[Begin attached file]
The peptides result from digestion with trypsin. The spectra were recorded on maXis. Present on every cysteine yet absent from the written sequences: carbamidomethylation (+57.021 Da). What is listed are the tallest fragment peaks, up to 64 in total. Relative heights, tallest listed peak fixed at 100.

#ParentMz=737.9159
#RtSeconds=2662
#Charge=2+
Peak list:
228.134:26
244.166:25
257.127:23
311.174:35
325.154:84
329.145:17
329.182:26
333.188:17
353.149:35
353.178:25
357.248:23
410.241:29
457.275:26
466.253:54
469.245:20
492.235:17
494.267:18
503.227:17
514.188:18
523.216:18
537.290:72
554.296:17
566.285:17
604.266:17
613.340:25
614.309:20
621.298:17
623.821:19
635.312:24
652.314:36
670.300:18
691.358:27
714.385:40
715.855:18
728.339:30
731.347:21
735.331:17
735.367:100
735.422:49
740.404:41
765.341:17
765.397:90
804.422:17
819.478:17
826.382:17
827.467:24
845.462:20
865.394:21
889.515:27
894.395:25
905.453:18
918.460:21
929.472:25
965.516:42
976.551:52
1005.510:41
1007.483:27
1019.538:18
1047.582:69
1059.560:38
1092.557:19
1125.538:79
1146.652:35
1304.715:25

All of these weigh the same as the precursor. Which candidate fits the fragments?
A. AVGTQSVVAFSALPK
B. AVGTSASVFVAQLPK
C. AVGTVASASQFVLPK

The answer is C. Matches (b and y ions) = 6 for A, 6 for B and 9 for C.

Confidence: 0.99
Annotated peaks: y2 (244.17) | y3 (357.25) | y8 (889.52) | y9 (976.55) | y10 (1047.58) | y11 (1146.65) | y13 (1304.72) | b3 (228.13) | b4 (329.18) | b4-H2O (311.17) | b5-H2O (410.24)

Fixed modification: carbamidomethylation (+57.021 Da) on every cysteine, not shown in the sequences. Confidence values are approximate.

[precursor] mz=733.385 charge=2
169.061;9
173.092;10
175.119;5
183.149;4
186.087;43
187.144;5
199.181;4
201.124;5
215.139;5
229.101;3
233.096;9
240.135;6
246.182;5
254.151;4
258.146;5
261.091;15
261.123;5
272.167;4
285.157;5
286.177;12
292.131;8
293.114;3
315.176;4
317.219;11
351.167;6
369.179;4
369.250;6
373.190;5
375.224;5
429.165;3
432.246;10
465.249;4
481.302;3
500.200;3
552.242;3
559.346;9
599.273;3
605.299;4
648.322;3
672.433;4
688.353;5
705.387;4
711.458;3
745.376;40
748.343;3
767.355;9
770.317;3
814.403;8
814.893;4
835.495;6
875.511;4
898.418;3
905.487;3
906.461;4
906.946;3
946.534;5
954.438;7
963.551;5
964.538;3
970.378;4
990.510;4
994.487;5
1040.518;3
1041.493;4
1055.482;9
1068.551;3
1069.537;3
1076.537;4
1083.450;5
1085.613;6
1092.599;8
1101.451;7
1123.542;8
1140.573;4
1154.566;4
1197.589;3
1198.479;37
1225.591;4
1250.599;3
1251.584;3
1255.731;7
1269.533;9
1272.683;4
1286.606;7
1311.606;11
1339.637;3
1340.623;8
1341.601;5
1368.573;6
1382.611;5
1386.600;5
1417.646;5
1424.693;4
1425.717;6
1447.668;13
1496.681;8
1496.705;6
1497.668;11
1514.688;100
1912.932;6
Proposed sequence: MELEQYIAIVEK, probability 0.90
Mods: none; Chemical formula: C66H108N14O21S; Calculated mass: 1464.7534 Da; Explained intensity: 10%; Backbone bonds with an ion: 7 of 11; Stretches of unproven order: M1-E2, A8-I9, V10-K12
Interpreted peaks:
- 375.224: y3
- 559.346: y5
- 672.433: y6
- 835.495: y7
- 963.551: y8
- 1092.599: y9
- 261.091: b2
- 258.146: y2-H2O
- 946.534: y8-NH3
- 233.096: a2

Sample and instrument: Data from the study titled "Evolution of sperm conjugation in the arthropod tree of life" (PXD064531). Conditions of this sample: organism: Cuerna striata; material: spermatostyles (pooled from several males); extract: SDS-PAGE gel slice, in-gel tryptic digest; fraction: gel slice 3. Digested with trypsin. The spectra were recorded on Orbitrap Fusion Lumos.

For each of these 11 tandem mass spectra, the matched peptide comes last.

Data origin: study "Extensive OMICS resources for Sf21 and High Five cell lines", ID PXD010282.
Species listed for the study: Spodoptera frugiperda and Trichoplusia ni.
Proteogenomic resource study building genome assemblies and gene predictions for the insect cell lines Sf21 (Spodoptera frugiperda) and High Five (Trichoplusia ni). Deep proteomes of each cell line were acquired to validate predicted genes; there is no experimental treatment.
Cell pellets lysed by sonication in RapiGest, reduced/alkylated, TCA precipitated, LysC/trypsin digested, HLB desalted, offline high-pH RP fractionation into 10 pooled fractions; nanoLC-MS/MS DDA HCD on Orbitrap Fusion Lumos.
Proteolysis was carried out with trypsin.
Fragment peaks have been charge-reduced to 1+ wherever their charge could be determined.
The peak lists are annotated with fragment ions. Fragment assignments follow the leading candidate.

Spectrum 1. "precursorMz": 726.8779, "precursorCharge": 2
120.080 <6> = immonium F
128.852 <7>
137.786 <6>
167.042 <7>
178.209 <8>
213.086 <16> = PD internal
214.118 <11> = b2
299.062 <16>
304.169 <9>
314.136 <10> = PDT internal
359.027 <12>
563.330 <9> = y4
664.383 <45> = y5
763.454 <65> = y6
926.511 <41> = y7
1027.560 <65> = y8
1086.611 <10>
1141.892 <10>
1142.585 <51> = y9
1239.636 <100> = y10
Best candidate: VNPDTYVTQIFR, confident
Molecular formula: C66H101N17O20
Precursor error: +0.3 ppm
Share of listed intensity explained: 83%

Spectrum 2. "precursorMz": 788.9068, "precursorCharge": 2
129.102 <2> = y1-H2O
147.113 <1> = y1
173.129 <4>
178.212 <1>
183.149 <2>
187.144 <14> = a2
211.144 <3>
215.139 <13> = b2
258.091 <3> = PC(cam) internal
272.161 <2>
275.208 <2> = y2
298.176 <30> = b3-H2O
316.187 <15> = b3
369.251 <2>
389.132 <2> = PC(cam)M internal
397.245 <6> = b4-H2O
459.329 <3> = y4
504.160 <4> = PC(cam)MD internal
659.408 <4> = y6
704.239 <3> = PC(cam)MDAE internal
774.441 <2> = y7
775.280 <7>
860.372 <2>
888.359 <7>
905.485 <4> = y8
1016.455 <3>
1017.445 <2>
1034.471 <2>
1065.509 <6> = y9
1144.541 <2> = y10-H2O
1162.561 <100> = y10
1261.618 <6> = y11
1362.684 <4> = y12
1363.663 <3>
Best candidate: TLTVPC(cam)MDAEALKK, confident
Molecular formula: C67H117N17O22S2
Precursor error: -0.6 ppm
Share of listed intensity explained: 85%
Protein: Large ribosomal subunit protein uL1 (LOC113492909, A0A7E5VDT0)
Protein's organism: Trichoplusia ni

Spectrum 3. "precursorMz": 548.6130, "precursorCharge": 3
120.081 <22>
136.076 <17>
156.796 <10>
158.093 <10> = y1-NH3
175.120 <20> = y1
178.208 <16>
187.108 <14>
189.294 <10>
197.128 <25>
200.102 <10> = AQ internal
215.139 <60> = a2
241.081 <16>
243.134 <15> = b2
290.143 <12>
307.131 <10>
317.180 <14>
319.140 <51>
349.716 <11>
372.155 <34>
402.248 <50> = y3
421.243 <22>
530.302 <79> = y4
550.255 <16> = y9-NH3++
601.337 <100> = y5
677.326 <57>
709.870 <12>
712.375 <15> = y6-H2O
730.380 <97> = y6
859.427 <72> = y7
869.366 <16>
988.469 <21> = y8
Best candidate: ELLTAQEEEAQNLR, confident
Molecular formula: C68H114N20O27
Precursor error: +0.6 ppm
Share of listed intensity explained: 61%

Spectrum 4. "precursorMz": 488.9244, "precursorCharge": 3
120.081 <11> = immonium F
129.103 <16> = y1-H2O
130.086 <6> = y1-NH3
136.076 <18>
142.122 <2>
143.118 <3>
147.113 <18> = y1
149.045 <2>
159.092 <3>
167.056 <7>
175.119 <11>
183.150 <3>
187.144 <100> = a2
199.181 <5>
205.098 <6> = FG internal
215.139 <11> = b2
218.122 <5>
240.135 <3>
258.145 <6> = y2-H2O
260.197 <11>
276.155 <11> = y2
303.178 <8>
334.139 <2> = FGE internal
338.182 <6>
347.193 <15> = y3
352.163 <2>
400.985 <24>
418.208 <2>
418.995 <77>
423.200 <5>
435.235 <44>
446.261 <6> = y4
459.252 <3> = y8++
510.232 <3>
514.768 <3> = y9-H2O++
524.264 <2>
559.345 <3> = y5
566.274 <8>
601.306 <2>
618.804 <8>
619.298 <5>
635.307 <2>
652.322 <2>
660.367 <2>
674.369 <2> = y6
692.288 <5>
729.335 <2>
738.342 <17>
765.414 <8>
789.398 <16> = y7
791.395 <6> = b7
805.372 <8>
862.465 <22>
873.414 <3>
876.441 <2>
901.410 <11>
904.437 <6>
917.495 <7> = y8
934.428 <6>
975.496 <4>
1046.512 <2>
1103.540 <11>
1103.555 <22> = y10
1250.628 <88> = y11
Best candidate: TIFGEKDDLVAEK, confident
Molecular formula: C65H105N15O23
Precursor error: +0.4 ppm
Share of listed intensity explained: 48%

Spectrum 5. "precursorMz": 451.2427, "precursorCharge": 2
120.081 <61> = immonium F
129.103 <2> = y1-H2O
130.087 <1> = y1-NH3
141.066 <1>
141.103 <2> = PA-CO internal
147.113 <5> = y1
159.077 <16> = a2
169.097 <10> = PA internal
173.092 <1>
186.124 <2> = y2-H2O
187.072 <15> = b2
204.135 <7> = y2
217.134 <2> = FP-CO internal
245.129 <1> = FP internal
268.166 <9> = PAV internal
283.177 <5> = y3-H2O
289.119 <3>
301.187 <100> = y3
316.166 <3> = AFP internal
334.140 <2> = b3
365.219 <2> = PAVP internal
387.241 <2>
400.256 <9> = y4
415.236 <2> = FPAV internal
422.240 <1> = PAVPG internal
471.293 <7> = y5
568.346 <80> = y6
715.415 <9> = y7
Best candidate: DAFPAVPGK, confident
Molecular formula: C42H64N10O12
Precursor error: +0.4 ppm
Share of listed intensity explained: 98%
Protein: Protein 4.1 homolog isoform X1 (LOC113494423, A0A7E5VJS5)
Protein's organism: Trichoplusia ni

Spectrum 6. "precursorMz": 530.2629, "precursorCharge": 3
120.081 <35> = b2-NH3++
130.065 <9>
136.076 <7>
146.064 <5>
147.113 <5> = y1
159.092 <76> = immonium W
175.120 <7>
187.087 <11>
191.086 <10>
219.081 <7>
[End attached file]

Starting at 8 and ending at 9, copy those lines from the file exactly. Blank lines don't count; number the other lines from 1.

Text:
257.127:23
311.174:35